Was there one album or experience that was your doorway to jazz?
Upon returning to Kansas City in1985 I began going out to hear jazz and blues about once a month. I really didn't get hooked until 1990, though, when the Phoenix Jazz Bar opened in downtown Kansas City. The music was great and the people were friendly. I just started getting into the scene. I would go there or to other clubs a couple of times a week. I took some short adult education classes on KC jazz and blues. I joined a couple of volunteer groups, KC Jazz Ambassadors and KC Blues Society. Each group supports their music by providing scholarships and assistance to musicians in need. How long have you been going out to hear live music?
Since 1985. How often do you go out to hear live music?
After hooking up with Geri in 2005, my jazz involvement increased. It's hard to say how often we go out to live music and related activities. I know if we only go out one time during the week there are real feelings of withdrawal, and we feel as if we are definitely missing something. On the other end of the continuum, when we go out on four or five consecutive nights we are pretty worn out. I would guess we go out three or four times a week, including a great Sunday brunch at the Phoenix Bar where two of our favorite musicians, Millie Edwards
and Dan Sturdevant
, musicians hold court. They also contribute in many other areas of the community. They're great musicians, great people, great friends. What is it about live music that makes it so special for you?
When listening to the performers, I feel good. In fact, it is good for my soul and makes me feel happy. It is just a FUN experience. Maybe this is where I should put in a disclaimer. I'm not musical; Geri throws things at me on the rare occasion that I attempt to sing. I'm not a critic, and I don't follow the national scene very closely, even though I did enjoy Chick Corea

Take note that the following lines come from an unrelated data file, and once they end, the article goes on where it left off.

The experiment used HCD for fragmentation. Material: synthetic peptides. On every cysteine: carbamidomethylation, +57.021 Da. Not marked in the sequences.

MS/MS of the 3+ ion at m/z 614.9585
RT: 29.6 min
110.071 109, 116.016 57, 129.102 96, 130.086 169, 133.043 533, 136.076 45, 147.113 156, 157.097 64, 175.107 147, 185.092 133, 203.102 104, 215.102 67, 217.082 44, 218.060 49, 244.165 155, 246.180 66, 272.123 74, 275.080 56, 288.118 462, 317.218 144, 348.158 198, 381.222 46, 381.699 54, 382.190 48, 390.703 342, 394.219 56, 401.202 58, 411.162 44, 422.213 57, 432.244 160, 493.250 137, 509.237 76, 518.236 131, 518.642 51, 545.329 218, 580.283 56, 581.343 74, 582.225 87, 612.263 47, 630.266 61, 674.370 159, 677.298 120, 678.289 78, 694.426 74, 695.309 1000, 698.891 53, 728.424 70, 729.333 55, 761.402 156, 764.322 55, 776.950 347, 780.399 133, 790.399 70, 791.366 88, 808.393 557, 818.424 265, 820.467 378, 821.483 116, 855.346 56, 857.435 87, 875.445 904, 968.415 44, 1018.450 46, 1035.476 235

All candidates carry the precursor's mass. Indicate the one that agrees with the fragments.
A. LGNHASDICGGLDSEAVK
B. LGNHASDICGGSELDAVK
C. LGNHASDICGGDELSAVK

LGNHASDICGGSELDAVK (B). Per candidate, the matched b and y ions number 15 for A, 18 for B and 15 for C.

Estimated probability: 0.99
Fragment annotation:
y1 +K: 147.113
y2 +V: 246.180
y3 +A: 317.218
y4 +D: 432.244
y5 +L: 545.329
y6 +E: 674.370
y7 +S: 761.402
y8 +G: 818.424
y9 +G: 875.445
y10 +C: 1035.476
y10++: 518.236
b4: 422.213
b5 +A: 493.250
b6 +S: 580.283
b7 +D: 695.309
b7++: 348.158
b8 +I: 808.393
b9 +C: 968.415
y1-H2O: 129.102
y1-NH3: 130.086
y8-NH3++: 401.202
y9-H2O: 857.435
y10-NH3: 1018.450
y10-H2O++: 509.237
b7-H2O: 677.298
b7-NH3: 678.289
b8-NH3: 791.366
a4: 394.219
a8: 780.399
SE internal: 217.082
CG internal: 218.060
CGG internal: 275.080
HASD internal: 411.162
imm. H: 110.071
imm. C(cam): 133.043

's performance at the recent KC Jazz and Heritage Festival at 18th and Vine. I am also looking forward to catching the The Hot Sardines
at the historic Folly Theatre in early 2018. I like to focus on the local scene. Geri and I have gotten to know many musicians, fellow patrons, staff, and a few club owners. Many are now friends. We have jazz-related art work in our home. The most prominent is an original piece entitled "1935," an abstract that denotes venues and musicians from the 1935 heyday of jazz in Kansas City. Downstairs in my man cave, the walls are covered with photos and prints of jazz musicians. Many include Geri and me, and are autographed. What is the farthest you've traveled in order to get to a jazz performance?
In the first year of our relationship, Geri and I had the jazz experience of a lifetime, thanks to Jon McGraw, who is big in the KC Jazz scene. Jon turned us on to a trip that Bobby Watson
's University of Missouri at Kansas City Jazz Orchestra was taking to Europe. The Friends of Jazz, a support organization to Bobby's outstanding UMKC Jazz program, was offering a few spots for fans to travel with the 17-piece orchestra. In 2006, this group played at a park beneath the Eiffel Tower. They played twice at the Montreux Jazz Festival
on the beautiful Lake Geneva, Switzerland. The final gig was at the world famous North Sea Jazz Festival
in Rotterdam Holland. This was my first trip to Europe and it exceeded any dream I ever had of going to Europe. Again, we met folks who became friends. If you could go back in time and hear one of the jazz legends perform live, who would it be?
I would like to add "and get to know." This is a tough one, and I am going to mention three. Louis Armstrong
was pretty much there in the beginning of jazz. He did it all, beginning with having no sound equipment and filling settings of all sizes with his powerful and wonderful sound. He performed with big bands. He played in movies. What a range, and what an ambassador for jazz. I would also go with Kansas City's own Charlie Parker
. I have heard numerous musicians and educators state that Charlie had influenced most music and the musicians that followed him. Lastly, Glenn Miller
. I just love his sound. It is very sad that he was lost to all at such a young age, in the service of his country.